IV

Appellants challenge the trial court's finding that defendants had not disclosed adequately the existence of two notes in favor of Associates totaling $105,700 and had not sustained the burden of showing the fairness of those transactions to Cooperative. As fiduciaries, defendants were required to disclose the extent of the financial undertakings to the members of Cooperative. See Northridge, supra, 2 N.Y.2d at 527, 141 N.E.2d at 808, 161 N.Y.S.2d at 412. The sales agreement signed by the members indicated that the total corporate indebtedness was limited to $945,000. Under the terms of the assignment of purchase *964 agreement, Associates agreed to advance any additional cash required by Cooperative to obtain title to the apartment building. The trial court found, however, that the existence of those two notes, which were signed by Laurins and attested to by Baden, was not disclosed adequately to prospective apartment purchasers. Therefore, it was not error to limit defendants' recovery on those notes to the amounts expended for closing and renovation expenses.[7]

Not only did the trial court find that defendants failed to disclose the existence of the two notes, but it also found that the terms of the notes had been significantly altered from those outlined in the assignment of purchase agreement to the detriment of Cooperative. The record amply supports those findings. The trial court's conclusion that the treatment of the notes constituted an overreaching was not erroneous.

V

Defendants also failed to disclose the substantial increase in Cooperative's maintenance fees anticipated after its first year of operation. Defendant Laurins testified that by March 1975, he was aware of the expected increase in fees for the following years, but he failed to notify prospective purchasers of the increase. Consequently, Cooperative members were misled by the maintenance figure appearing in the 1975 budget. Two items of non-recurring income improperly were included in the 1975 maintenance budget: membership fees and first-year principal payments.[8] The trial court heard uncontradicted expert testimony that the inclusion of these items in income violated sound accounting principles. Additionally, the trial court found that the maintenance fee disclosure problem was exacerbated by the failure of defendant VAL Management Company to prepare the 1976 maintenance budget on time. The trial court concluded that in failing adequately to inform the cooperative members of the extent of their maintenance obligations, defendants breached their fiduciary duties to Cooperative. We find no error in that conclusion.

VI

Although courts properly are reluctant to interfere with the freedom to contract, it may become necessary to refuse to enforce contractual provisions which operate contrary to public policy. In particular, careful scrutiny must be given to contractual provisions in situations in which one of the contracting parties acts as a fiduciary to the other party. Contracts which tend to encourage promoters to disregard the best interests of the corporation must be invalidated.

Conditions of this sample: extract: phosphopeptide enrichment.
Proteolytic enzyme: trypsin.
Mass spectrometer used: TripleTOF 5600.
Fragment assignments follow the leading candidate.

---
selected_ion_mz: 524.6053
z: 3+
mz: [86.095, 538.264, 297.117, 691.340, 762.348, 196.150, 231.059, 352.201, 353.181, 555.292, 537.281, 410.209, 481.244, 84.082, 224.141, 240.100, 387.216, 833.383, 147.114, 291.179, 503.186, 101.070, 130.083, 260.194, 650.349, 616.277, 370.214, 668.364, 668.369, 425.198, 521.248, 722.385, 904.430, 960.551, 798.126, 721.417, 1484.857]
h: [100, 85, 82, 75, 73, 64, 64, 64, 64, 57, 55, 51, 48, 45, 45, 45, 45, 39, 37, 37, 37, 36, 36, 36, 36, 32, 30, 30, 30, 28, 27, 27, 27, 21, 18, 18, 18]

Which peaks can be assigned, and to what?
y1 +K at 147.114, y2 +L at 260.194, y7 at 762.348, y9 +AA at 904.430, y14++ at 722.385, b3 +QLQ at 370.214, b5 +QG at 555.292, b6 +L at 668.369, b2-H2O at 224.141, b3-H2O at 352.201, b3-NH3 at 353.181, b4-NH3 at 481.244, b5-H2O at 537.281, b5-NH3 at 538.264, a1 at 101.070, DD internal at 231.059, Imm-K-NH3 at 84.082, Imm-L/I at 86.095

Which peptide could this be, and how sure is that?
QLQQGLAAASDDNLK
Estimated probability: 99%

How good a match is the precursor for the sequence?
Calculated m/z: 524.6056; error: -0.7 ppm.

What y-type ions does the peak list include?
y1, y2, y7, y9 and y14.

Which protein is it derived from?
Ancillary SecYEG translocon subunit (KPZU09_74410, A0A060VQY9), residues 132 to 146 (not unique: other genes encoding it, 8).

The trial court invalidated four provisions of the deed of trust which it found to be unconscionable and violative of public policy. First, the court held that the paragraph of the deed of trust which held Associates harmless from attorneys' fees was unenforceable.[9] Such provisions are *965 common in deeds of trust in the District of Columbia. See In re Wolman, 314 F. Supp. 703, 705 (D.Md.1970). These provisions generally are enforced in most jurisdictions, including this one. Manchester Gardens, Inc. v. Great West Life Assurance Co., 92 U.S.App.D.C. 320, 325, 205 F.2d 872, 877 (1953). Courts do, however, have discretion to refuse to enforce such provisions in cases in which it would be inequitable to do so. In Manchester Gardens, the court stated:

[W]here the merit or necessity of the creditor's claim or defense is successfully challenged, courts may decline to enforce attorney's fee provisions. * * * In no event should the sum allowed be so large as to amount to an undue penalty for taking one's grievance to the courts. [Id., at 326, 205 F.2d at 878 (footnote omitted).]

The trial court found that the challenged provision violated the general rule that each party is to bear its own costs of litigation. Although contracting parties generally are free to agree that attorneys' fees will be borne by a particular party, this provision must be evaluated in light of the fiduciary duty which Associates owed to Cooperative. Normally, attorneys' fees provisions which are enforced by courts are those which indemnify the creditor for attorneys' fees and collection costs if the creditor must institute suit when the debtor defaults on his obligation. In this case, the debtor (Cooperative) sued the creditor (Associates) for breach of fiduciary duty. This particular attorneys' fees provision, negotiated by Laurins on behalf of both Cooperative and Associates, served to insulate Associates from suit by Cooperative based upon a breach of fiduciary duty. Not only did this provision have the potential to function as a weapon used by the fiduciary to discourage litigation, but in this case defendants actually invoked the provision and offset its attorneys' fees against rental payments which it owed to Cooperative.

Furthermore, the trial court concluded that the attorneys' fees provision was too broad because it required Cooperative to pay Associates' legal fees regardless of the outcome of any litigation. Such a provision is impermissibly broad in that it permits "a party who breaches a contract to rely on the same contract to reimburse it for expenses, such as attorney's fees, which arose out of the breach." First Atlantic Building Corp. v. Neubauer Construction Co., 352 So. 2d 103, 106 (Fla.Dist.Ct.App.1977). Thus, we see no error in the trial court's conclusion that this contract clause, which served to foster and to insulate breaches of fiduciary duty by Associates, is illegal and void.